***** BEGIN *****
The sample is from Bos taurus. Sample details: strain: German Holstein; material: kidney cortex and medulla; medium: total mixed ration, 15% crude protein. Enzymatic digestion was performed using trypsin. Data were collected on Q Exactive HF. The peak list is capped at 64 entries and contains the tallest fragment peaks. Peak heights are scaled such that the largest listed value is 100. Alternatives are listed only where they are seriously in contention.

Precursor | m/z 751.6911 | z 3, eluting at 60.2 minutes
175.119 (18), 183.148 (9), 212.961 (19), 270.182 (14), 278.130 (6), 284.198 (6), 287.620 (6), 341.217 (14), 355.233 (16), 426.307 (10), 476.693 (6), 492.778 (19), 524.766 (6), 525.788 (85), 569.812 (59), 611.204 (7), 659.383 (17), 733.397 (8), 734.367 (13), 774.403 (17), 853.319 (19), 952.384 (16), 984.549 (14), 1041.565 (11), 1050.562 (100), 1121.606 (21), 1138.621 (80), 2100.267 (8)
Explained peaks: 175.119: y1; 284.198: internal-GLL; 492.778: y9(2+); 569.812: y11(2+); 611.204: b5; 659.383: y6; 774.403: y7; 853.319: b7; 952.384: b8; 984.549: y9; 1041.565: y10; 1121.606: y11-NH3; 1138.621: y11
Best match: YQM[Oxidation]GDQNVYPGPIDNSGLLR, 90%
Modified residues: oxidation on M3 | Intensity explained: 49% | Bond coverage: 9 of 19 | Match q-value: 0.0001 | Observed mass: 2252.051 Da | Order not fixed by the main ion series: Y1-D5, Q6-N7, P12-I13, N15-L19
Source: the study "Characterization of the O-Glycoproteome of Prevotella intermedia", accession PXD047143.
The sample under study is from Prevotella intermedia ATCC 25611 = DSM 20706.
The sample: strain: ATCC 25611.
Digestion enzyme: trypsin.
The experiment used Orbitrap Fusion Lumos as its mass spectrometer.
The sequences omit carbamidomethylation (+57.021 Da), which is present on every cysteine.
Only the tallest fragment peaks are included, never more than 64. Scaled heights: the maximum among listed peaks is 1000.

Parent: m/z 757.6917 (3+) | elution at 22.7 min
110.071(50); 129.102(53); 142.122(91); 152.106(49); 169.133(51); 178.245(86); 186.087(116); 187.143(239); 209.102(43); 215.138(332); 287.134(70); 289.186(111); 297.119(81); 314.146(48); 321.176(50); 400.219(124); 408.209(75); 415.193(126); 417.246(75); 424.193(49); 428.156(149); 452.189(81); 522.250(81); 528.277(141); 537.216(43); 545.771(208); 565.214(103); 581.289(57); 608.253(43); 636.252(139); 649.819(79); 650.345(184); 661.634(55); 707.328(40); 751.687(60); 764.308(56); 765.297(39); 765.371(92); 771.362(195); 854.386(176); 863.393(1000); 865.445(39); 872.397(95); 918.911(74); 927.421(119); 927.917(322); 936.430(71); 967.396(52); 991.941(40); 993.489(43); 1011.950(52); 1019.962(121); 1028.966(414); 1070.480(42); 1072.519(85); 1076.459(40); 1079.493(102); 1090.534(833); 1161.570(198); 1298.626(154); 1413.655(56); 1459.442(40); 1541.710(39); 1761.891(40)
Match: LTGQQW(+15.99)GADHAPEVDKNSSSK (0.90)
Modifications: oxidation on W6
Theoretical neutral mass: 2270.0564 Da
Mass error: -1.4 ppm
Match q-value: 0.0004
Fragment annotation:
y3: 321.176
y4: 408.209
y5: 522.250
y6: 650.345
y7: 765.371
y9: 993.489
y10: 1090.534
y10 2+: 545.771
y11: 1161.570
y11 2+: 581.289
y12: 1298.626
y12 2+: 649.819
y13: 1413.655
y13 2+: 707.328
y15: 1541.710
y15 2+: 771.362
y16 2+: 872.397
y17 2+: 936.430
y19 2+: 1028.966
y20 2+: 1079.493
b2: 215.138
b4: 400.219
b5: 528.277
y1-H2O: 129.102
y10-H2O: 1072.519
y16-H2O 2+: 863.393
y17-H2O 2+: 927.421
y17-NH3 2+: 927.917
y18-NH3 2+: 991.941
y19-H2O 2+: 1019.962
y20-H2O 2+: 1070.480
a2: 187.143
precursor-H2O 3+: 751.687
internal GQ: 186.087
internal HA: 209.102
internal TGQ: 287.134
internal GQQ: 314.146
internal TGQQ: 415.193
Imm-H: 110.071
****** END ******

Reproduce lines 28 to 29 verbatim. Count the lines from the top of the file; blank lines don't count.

y10: 1090.534
y10 2+: 545.771